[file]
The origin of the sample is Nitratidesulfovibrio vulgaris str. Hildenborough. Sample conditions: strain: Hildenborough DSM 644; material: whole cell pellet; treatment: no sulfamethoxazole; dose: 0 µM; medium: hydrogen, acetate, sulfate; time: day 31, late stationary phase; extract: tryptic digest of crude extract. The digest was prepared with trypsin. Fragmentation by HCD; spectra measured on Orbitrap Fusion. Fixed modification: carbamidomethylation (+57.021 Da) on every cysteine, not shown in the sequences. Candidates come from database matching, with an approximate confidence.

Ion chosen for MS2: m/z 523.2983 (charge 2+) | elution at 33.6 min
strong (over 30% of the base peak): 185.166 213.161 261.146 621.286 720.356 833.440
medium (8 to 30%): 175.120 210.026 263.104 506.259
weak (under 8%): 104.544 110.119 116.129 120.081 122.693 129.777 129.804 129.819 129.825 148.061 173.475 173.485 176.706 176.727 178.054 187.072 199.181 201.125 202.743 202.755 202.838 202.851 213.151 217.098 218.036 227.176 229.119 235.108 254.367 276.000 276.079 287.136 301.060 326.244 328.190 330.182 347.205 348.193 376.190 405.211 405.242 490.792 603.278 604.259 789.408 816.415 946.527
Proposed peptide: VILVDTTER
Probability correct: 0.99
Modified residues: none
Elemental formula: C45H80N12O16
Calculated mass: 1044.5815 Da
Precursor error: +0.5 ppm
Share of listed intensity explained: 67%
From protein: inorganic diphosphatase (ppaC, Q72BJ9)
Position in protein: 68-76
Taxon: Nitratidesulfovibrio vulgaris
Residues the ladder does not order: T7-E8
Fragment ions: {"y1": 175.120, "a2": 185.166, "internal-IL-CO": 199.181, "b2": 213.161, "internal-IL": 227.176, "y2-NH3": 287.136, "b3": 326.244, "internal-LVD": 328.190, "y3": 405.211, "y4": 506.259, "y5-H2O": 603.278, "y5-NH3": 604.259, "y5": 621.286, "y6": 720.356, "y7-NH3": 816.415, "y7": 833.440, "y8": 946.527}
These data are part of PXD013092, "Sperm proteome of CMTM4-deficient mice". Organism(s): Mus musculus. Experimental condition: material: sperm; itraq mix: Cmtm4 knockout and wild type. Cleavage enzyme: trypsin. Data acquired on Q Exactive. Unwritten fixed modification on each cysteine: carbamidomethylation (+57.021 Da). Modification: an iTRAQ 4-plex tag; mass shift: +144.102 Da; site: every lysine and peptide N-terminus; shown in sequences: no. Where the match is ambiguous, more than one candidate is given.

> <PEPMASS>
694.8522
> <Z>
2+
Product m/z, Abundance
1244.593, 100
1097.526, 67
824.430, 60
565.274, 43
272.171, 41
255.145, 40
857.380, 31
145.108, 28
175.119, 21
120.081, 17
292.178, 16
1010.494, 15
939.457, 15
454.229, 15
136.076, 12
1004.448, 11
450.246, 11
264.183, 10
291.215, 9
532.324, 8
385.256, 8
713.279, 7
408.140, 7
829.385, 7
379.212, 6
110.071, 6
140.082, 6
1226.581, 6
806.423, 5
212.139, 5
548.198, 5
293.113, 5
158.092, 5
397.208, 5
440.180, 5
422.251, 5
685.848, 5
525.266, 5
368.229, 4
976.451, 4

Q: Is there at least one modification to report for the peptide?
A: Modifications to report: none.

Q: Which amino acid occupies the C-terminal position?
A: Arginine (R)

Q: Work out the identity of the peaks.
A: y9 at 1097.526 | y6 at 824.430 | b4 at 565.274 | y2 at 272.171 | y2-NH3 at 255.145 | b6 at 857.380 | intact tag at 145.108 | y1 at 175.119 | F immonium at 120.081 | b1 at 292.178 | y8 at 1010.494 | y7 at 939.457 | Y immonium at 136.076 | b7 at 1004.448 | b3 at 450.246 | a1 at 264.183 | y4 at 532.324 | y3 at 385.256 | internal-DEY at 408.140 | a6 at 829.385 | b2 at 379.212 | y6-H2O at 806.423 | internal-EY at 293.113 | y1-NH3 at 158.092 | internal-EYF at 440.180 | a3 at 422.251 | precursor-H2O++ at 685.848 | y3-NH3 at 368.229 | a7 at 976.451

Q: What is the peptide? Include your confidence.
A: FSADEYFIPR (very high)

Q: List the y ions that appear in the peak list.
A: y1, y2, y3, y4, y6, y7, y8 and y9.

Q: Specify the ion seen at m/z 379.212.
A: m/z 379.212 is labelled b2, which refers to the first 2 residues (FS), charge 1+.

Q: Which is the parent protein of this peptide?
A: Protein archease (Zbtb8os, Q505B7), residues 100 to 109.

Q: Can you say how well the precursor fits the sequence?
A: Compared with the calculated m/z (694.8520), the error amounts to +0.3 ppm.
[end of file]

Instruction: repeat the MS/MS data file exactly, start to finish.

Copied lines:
The origin of the sample is Nitratidesulfovibrio vulgaris str. Hildenborough. Sample conditions: strain: Hildenborough DSM 644; material: whole cell pellet; treatment: no sulfamethoxazole; dose: 0 µM; medium: hydrogen, acetate, sulfate; time: day 31, late stationary phase; extract: tryptic digest of crude extract. The digest was prepared with trypsin. Fragmentation by HCD; spectra measured on Orbitrap Fusion. Fixed modification: carbamidomethylation (+57.021 Da) on every cysteine, not shown in the sequences. Candidates come from database matching, with an approximate confidence.

Ion chosen for MS2: m/z 523.2983 (charge 2+) | elution at 33.6 min
strong (over 30% of the base peak): 185.166 213.161 261.146 621.286 720.356 833.440
medium (8 to 30%): 175.120 210.026 263.104 506.259
weak (under 8%): 104.544 110.119 116.129 120.081 122.693 129.777 129.804 129.819 129.825 148.061 173.475 173.485 176.706 176.727 178.054 187.072 199.181 201.125 202.743 202.755 202.838 202.851 213.151 217.098 218.036 227.176 229.119 235.108 254.367 276.000 276.079 287.136 301.060 326.244 328.190 330.182 347.205 348.193 376.190 405.211 405.242 490.792 603.278 604.259 789.408 816.415 946.527
Proposed peptide: VILVDTTER
Probability correct: 0.99
Modified residues: none
Elemental formula: C45H80N12O16
Calculated mass: 1044.5815 Da
Precursor error: +0.5 ppm
Share of listed intensity explained: 67%
From protein: inorganic diphosphatase (ppaC, Q72BJ9)
Position in protein: 68-76
Taxon: Nitratidesulfovibrio vulgaris
Residues the ladder does not order: T7-E8
Fragment ions: {"y1": 175.120, "a2": 185.166, "internal-IL-CO": 199.181, "b2": 213.161, "internal-IL": 227.176, "y2-NH3": 287.136, "b3": 326.244, "internal-LVD": 328.190, "y3": 405.211, "y4": 506.259, "y5-H2O": 603.278, "y5-NH3": 604.259, "y5": 621.286, "y6": 720.356, "y7-NH3": 816.415, "y7": 833.440, "y8": 946.527}
These data are part of PXD013092, "Sperm proteome of CMTM4-deficient mice". Organism(s): Mus musculus. Experimental condition: material: sperm; itraq mix: Cmtm4 knockout and wild type. Cleavage enzyme: trypsin. Data acquired on Q Exactive. Unwritten fixed modification on each cysteine: carbamidomethylation (+57.021 Da). Modification: an iTRAQ 4-plex tag; mass shift: +144.102 Da; site: every lysine and peptide N-terminus; shown in sequences: no. Where the match is ambiguous, more than one candidate is given.

> <PEPMASS>
694.8522
> <Z>
2+
Product m/z, Abundance
1244.593, 100
1097.526, 67
824.430, 60
565.274, 43
272.171, 41
255.145, 40
857.380, 31
145.108, 28
175.119, 21
120.081, 17
292.178, 16
1010.494, 15
939.457, 15
454.229, 15
136.076, 12
1004.448, 11
450.246, 11
264.183, 10
291.215, 9
532.324, 8
385.256, 8
713.279, 7
408.140, 7
829.385, 7
379.212, 6
110.071, 6
140.082, 6
1226.581, 6
806.423, 5
212.139, 5
548.198, 5
293.113, 5
158.092, 5
397.208, 5
440.180, 5
422.251, 5
685.848, 5
525.266, 5
368.229, 4
976.451, 4

Q: Is there at least one modification to report for the peptide?
A: Modifications to report: none.

Q: Which amino acid occupies the C-terminal position?
A: Arginine (R)

Q: Work out the identity of the peaks.
A: y9 at 1097.526 | y6 at 824.430 | b4 at 565.274 | y2 at 272.171 | y2-NH3 at 255.145 | b6 at 857.380 | intact tag at 145.108 | y1 at 175.119 | F immonium at 120.081 | b1 at 292.178 | y8 at 1010.494 | y7 at 939.457 | Y immonium at 136.076 | b7 at 1004.448 | b3 at 450.246 | a1 at 264.183 | y4 at 532.324 | y3 at 385.256 | internal-DEY at 408.140 | a6 at 829.385 | b2 at 379.212 | y6-H2O at 806.423 | internal-EY at 293.113 | y1-NH3 at 158.092 | internal-EYF at 440.180 | a3 at 422.251 | precursor-H2O++ at 685.848 | y3-NH3 at 368.229 | a7 at 976.451

Q: What is the peptide? Include your confidence.
A: FSADEYFIPR (very high)

Q: List the y ions that appear in the peak list.
A: y1, y2, y3, y4, y6, y7, y8 and y9.

Q: Specify the ion seen at m/z 379.212.
A: m/z 379.212 is labelled b2, which refers to the first 2 residues (FS), charge 1+.

Q: Which is the parent protein of this peptide?
A: Protein archease (Zbtb8os, Q505B7), residues 100 to 109.

Q: Can you say how well the precursor fits the sequence?
A: Compared with the calculated m/z (694.8520), the error amounts to +0.3 ppm.